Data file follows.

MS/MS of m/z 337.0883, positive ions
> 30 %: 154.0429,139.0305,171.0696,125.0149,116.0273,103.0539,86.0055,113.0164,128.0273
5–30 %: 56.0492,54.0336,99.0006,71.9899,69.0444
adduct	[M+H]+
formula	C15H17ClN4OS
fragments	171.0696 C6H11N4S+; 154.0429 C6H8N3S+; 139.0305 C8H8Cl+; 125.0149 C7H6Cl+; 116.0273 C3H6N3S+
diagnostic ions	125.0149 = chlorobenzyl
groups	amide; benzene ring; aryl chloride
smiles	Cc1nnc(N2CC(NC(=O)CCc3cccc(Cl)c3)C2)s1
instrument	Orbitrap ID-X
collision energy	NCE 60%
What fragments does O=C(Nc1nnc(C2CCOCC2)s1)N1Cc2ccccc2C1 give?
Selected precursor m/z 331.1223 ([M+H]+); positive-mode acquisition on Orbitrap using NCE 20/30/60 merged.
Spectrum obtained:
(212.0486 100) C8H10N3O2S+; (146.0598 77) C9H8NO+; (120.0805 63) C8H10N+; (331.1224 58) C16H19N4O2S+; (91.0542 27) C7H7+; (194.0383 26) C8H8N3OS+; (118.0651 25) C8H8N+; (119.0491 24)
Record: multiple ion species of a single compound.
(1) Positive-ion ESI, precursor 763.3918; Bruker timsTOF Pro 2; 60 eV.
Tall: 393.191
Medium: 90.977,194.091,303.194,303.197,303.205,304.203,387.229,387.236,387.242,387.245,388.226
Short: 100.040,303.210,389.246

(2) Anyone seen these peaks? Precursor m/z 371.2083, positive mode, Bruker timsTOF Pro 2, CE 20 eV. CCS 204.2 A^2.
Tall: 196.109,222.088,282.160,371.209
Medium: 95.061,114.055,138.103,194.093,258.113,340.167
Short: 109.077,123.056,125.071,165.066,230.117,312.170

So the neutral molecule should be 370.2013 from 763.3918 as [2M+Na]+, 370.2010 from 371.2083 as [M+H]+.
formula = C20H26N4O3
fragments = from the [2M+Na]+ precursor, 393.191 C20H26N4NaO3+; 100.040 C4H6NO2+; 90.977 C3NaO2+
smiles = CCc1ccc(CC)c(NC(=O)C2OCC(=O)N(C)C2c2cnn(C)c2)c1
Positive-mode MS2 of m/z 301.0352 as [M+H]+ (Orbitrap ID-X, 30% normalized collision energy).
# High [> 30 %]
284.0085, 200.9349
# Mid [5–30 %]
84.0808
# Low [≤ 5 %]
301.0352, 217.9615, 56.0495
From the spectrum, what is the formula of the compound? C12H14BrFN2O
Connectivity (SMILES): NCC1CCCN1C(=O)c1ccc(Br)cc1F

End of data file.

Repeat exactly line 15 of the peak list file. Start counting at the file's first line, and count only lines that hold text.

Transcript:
(212.0486 100) C8H10N3O2S+; (146.0598 77) C9H8NO+; (120.0805 63) C8H10N+; (331.1224 58) C16H19N4O2S+; (91.0542 27) C7H7+; (194.0383 26) C8H8N3OS+; (118.0651 25) C8H8N+; (119.0491 24)